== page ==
Friday, December 12, 2014

TIPS see more growth, less inflation

Since March of last year, interest rates are up across the board, but some are up a lot more than others, and therein lies the tale—and it has a happy ending.

The chart above shows the nominal yield on 5-yr Treasuries, the real yield on 5-yr TIPS, and the difference between the two, which is the market's expected annual rate of inflation over the next five years. Since the end of March, 2013, nominal yields are up about 75 bps, but real yields are up about 200 bps. As a consequence, expected inflation has declined from 2.6% to just under 1.3%. As the chart also shows, expected inflation has only been this low or lower three times in the past 18 years, with two of those times being during recessions. Every time in the past that expected inflation has declined to the current level, it has been the result of falling nominal yields, and that usually occurs during times of economic weakness.

This time is different, since both nominal and real yields are up, and real yields are up by a lot. The big increase in real yields is great news, since it means the market is more confident in the economy's ability to grow. Nominal yields have fallen relative to real yields because the market correctly sees that inflation is going to be lower than expected, especially now that oil prices have fallen by 40% since March, 2013. But falling inflation expectations are coinciding with stronger growth expectations, and that's what is exciting and promising.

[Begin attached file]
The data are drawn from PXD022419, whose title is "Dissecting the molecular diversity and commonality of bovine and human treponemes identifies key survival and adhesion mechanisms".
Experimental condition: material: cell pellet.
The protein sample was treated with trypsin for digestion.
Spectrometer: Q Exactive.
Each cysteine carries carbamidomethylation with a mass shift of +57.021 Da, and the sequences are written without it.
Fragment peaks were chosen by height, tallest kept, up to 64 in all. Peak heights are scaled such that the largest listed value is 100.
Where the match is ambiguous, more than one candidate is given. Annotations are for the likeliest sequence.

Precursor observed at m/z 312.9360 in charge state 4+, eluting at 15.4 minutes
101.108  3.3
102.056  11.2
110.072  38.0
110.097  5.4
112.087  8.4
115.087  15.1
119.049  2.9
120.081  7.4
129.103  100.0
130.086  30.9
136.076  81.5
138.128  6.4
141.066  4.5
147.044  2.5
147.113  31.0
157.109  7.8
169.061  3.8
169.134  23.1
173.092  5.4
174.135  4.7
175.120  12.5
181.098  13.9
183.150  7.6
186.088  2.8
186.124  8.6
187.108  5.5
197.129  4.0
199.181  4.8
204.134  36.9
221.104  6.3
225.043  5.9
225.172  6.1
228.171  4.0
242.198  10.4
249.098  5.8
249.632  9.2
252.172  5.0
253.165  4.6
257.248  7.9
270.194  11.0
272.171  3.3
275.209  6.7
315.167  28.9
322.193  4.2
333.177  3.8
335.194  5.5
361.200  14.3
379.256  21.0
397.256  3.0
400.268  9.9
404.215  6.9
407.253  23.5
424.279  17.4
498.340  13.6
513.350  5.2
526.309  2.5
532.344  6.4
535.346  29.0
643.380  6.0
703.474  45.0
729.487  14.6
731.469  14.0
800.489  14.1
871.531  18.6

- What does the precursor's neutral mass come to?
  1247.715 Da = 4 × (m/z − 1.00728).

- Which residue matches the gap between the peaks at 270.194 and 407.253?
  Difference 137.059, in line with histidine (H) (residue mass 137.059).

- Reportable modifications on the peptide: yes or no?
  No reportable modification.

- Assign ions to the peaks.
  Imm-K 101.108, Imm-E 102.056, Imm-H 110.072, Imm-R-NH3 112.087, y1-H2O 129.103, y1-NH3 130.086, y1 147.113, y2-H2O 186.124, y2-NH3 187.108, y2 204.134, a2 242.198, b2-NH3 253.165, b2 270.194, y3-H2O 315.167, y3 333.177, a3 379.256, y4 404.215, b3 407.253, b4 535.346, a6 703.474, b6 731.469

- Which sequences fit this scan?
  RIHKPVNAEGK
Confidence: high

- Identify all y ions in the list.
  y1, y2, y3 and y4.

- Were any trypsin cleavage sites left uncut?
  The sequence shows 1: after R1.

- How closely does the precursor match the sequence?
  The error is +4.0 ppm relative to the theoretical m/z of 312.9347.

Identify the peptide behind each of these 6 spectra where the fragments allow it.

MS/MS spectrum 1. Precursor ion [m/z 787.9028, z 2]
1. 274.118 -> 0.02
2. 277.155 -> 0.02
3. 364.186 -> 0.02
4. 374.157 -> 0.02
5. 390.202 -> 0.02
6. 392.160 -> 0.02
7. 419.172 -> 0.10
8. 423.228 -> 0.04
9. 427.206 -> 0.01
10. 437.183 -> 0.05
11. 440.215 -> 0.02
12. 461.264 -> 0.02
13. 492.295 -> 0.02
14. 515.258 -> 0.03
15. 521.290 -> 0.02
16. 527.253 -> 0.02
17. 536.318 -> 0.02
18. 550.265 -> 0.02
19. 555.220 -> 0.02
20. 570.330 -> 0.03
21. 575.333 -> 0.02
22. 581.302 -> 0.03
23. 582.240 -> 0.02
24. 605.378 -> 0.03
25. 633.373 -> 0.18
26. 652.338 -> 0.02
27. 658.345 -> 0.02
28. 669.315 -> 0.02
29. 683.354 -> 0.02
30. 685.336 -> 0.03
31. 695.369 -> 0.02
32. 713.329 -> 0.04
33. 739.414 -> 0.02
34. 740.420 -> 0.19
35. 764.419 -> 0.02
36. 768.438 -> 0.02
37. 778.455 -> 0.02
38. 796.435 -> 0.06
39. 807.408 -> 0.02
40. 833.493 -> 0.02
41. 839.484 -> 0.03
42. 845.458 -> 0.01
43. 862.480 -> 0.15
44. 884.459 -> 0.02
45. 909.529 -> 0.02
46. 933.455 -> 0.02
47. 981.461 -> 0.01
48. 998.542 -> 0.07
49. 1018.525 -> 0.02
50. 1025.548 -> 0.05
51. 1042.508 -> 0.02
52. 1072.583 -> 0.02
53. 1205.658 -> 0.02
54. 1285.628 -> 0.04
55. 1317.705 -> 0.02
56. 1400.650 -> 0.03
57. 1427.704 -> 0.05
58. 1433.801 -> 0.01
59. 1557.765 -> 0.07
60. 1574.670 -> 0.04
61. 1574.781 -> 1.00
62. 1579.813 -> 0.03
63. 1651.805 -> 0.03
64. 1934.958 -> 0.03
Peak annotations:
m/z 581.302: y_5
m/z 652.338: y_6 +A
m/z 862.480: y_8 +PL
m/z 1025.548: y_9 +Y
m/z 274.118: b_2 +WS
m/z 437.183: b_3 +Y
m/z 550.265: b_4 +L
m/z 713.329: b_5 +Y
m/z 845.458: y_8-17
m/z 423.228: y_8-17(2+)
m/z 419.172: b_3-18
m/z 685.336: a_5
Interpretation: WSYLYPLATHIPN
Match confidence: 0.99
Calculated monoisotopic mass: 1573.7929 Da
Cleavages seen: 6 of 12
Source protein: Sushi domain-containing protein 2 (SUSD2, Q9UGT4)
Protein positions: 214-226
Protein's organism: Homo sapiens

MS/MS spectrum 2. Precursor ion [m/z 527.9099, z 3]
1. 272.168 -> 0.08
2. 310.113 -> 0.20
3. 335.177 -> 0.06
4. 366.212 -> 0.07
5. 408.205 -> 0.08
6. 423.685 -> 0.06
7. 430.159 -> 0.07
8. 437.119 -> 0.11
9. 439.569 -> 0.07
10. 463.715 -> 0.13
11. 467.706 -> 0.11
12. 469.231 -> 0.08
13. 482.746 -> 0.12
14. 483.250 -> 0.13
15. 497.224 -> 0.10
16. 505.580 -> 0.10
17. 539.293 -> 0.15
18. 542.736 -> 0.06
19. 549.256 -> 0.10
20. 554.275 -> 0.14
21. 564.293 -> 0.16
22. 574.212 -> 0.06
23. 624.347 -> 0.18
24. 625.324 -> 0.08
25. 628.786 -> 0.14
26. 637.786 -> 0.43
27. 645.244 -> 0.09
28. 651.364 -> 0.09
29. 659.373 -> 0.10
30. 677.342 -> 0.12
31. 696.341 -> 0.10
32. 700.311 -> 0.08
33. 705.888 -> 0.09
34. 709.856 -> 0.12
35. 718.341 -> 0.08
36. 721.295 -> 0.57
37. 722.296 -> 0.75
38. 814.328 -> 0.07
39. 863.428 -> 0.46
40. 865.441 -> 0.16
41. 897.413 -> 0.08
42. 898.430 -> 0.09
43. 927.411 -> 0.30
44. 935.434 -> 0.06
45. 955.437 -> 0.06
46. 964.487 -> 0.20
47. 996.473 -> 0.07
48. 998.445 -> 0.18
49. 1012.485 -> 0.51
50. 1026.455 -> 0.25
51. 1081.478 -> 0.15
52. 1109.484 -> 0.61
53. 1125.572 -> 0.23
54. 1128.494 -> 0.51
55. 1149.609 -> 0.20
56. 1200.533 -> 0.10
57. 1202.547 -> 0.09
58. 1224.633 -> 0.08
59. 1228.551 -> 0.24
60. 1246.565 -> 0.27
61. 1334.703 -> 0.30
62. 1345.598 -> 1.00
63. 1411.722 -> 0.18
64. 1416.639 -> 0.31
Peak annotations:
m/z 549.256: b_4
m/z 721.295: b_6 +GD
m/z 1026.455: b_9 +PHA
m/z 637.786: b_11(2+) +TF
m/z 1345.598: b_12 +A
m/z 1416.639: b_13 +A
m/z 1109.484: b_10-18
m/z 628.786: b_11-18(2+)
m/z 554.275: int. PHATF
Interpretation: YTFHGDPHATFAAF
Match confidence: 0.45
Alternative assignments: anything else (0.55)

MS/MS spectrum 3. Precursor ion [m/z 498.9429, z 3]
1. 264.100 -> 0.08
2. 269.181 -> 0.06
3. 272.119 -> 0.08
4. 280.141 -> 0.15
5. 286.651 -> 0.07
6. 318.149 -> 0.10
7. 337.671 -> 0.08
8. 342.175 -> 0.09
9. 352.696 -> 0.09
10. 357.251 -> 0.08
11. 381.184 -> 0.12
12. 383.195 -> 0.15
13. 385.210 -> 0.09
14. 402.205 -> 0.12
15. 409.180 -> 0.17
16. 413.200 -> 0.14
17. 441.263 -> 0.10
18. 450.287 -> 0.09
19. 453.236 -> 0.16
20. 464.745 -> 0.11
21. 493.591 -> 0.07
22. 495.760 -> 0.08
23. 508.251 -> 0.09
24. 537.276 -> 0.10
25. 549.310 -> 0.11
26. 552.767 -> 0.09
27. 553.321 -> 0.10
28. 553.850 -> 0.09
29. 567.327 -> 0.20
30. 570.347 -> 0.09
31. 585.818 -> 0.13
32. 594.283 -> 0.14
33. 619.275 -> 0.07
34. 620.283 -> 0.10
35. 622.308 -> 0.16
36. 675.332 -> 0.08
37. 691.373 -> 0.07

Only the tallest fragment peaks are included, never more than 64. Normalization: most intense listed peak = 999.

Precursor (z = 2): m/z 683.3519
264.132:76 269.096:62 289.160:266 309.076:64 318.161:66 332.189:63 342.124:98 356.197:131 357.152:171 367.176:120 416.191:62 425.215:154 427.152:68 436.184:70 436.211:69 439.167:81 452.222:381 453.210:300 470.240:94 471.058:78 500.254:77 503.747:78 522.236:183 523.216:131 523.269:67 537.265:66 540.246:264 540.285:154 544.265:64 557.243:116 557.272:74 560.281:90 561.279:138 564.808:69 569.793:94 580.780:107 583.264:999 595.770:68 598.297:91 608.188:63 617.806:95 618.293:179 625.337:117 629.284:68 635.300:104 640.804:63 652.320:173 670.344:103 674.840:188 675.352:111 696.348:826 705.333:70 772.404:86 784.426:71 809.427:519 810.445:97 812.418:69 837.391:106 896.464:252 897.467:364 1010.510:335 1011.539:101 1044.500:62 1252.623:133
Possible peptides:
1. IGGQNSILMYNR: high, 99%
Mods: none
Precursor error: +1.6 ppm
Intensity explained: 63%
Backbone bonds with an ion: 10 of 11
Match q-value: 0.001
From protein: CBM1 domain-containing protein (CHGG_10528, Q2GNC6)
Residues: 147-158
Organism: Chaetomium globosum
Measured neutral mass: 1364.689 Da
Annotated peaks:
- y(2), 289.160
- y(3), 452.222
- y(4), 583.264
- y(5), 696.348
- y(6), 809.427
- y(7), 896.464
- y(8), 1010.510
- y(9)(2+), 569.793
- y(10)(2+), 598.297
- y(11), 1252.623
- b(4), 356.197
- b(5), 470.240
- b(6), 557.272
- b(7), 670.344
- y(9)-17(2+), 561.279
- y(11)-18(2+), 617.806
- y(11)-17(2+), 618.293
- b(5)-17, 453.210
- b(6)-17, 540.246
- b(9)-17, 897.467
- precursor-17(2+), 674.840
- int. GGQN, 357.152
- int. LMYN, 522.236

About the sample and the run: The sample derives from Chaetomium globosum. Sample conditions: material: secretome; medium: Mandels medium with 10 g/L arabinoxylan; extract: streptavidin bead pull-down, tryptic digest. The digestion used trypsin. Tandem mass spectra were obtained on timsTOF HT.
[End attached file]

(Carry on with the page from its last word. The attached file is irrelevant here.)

The relationship between real yields and the strength of the economy is shown in the chart above. The two tend to track each other, which should not be surprising. The real yield on TIPS needs to be competitive with the real growth rate of the economy, since the latter is what ultimately drives real yields on assets that in turn are driven fundamentally by the economy. By March, 2013, real yields had fallen to extremely low levels, which meant that the market was very afraid of another recession. Real yields have risen since then—even though growth hasn't yet picked up—because the market is looking ahead and seeing better growth fundamentals on the horizon. Recent evidence suggests that fourth quarter real GDP growth could bring us the first solid proof of a faster-growing economy. TIPS have been predicting that for awhile.

Real yields need to be higher still, just to be in line with expected growth, but we'll likely see that over the course of the next year.

The decline in inflation expectations is nothing to be worried about. Indeed, lower inflation is great for everyone except those who have too much debt. With the exception of the federal government, most households and businesses have undergone a lot of deleveraging since the Great Recession, so the private sector is in good shape to handle—and benefit from—lower inflation. As I noted the other day, the federal government's deficit is well on its way to zero, so even the public sector is not so exposed to the "dangers" of low inflation these days.

Arguably, the only thing we have to worry about here is the Federal Reserve worrying that low inflation is a problem.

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